Past History lessons of Health Epidemics with the US Stock Market

EpidemicMonth end6-month % change of S&P12-month % change of S&P
HIV/AIDSJune 1981-0.3-16.5
Pneumonic plagueSeptember 19948.226.3
SARSApril 200314.5920.76
Avian fluJune 200611.6618.36
Dengue FeverSeptember 20066.3614.29
Swine fluApril 200918.7235.96
CholeraNovember 201013.955.63
MERSMay 201310.7417.96
EbolaMarch 20145.3410.44
Measles/RubeolaDecember 20140.20-0.73
ZikaJanuary 201612.0317.45
Measles/RubeolaJune 20199.82%N/A
SourceDow Jones Market Data

Note: I borrowed that table and information from the marketwatch article.

As we can see of the 12 previous epidemics, only one had a 6 month negative return for the S&P500 (HIV/AIDS 1981 0.3% Loss). Only two epidemics had negative returns over the next 12 months (HIVE/AID 1981 16.5% loss, and Measles/Rubeola 2014 with a nearly flat 0.73% return).

World Stock Market Impacts

Great Chart from the Market Watch Article

The above chart I also took from the market watch article. This chart shows the world market return as many of these epidemics started outside the US. As expected, the performance was worse than the US market, however some interesting findings are there.

  • Average returns are not just positive over the 1 , 3, and 6 month periods, the 6 month average return is an impressive 8.50%
  • 9 of 13 periods showed a loss over a 1 month period
  • 4 of 13 showed a loss over a 3 month period
  • The same 4 epidemics showed losses over the 6 months period, with losses of 3.25%, 4.30%, 0.57%, and 3.49%. In all cases, these 6 month losses are fairly tame.

Conclusion – Epidemics historically have had minimal risk to portfolios

While its always possible “this time is different”, history has show us that epidemics are likely the least cause for worry for our portfolios. The fear is that we could have another black plague that devastated Europe and Asia in the 1300s that killed 20 million people in Europe (1/3 of the population). However, modern sanitation and public health practices has mitigated the black plague. The combination of modern medicine, health practices, and modern sanitation greatly reduce the odds of another mass plague.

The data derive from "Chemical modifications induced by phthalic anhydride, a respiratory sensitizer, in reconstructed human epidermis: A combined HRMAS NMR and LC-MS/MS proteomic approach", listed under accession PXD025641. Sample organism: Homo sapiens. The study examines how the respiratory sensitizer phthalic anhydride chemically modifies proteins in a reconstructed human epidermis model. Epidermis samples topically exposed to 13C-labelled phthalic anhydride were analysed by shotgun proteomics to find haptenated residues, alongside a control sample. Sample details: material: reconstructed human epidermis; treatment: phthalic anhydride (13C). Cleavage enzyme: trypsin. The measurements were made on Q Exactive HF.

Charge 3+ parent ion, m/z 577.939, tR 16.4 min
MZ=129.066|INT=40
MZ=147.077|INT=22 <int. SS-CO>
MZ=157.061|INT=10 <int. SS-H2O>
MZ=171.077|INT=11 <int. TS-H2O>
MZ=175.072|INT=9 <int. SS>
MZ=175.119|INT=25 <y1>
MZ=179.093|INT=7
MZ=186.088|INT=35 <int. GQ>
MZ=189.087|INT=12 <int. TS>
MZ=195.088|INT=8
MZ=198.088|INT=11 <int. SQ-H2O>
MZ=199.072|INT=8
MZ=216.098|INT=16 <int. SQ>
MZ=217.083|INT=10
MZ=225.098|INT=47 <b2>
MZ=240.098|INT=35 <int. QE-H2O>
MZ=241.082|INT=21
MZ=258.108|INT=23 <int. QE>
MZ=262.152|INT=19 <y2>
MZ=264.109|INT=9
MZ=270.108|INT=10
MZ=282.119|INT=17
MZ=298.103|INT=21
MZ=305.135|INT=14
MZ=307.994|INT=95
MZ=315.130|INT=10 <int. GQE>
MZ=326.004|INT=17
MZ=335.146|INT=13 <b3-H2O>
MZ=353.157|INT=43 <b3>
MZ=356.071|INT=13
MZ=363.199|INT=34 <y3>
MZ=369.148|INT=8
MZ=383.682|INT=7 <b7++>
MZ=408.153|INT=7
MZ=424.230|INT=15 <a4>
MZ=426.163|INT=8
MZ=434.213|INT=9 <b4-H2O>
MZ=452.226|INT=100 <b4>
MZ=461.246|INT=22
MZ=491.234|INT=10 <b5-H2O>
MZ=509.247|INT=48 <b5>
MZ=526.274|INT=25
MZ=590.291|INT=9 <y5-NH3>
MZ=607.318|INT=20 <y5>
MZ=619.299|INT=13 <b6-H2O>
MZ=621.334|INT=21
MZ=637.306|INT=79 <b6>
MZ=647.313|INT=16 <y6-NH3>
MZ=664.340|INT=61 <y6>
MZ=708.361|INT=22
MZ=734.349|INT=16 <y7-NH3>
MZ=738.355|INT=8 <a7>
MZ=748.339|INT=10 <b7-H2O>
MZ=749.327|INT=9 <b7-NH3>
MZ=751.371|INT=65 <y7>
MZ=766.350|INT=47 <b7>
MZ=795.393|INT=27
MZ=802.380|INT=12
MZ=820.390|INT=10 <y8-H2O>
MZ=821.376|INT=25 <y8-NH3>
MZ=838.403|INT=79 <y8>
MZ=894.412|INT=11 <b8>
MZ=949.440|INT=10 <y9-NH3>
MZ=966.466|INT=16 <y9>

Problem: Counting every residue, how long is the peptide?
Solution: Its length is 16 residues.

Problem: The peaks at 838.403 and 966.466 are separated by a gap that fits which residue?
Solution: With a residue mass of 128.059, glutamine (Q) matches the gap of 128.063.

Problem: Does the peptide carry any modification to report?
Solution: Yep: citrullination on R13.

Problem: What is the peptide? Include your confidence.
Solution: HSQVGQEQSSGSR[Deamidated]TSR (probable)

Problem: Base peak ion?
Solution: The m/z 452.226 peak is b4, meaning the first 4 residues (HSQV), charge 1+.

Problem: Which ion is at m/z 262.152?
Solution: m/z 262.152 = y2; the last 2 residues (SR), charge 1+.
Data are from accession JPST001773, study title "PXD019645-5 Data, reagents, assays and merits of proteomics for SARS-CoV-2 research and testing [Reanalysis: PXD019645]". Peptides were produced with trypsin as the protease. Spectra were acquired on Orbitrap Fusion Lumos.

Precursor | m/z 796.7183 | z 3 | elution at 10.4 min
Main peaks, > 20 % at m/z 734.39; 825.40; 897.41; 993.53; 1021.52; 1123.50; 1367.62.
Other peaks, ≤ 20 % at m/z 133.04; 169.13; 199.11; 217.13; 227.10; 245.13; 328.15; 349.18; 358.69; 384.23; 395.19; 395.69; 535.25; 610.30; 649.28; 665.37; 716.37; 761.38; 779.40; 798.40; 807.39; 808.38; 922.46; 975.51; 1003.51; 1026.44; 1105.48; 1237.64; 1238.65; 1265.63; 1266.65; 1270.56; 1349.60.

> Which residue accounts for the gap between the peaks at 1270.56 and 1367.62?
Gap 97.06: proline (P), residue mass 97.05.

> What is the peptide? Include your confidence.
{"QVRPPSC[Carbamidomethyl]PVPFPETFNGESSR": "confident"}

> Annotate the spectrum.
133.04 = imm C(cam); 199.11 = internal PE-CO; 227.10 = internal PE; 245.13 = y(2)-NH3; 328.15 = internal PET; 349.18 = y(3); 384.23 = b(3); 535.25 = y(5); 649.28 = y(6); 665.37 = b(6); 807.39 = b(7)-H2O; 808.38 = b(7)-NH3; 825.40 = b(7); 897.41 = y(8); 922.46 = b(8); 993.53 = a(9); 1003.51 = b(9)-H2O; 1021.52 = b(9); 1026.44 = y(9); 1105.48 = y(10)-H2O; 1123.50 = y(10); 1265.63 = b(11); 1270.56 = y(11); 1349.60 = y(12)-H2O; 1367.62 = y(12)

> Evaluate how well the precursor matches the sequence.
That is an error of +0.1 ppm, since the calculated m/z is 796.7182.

So while the Corona Virus is scary, the odds are your portfolio should weather this threat well. While we cannot predict the future and the risk that “this time is different”, the past epidemics in modern times have had minimal impact on portfolios. As is usually the case, maintaining market risk/exposure is the prudent course of action and the calm/patient investor will most often be rewarded.

** The information on this website is intended only for informational purposes.  Reh Wealth Advisor clients should discuss with their advisor if any action is appropriate.

Secure Act Summary

In the closing months of 2019 Congress Passed the Secure Act and it has some relatively large impacts on retirement savings and retirement plans going forward. I have read several articles digesting the impact of the act but I think Fidelity has put together the best article that details the impacts fairly well.

Secure Act – Fidelity’s Article here


Secure Act – High Level points:

  • Require Minimum Distribution Age has been changed to 72 from 70.5
    • This only impacts those that have not started RMDs. Those who started RMD’s in 2019 will need to continue to do so even if they are younger than 72
    • As a reminder this is the age you MUST start taking distributions from your retirement accounts that are tax deferred (Roth’s are post tax and are not subject to RMD’s as of the time of this article).
  • Removed the age limit on Traditional IRA contributions (still required earned income)
  • If you worked part time > 1000 hours in one year or > 500 hours over 3 years, you are now eligible for your employers 401k.
  • Parents can withdraw Penalty free up to $5k from retirement accounts the year of a child’s birth or adoption
    • NOTE – This will still be subject to income taxes
  • Basically killed the “stretch” IRA. If someone inherits an IRA that is a non-spouse, funds must be distributed and pay tax with 10 years
  • Added a tax credit for small businesses starting a retirement plan
  • Allows up to 10k to be distributed from a 529 plan to pay down student debt.

If you have any questions on how this may apply to you, please do not hesitate contact me. Please note that the information from this post is meant to be educational and should not be considered advice. Clients should contact me to receive specific advice on your situation.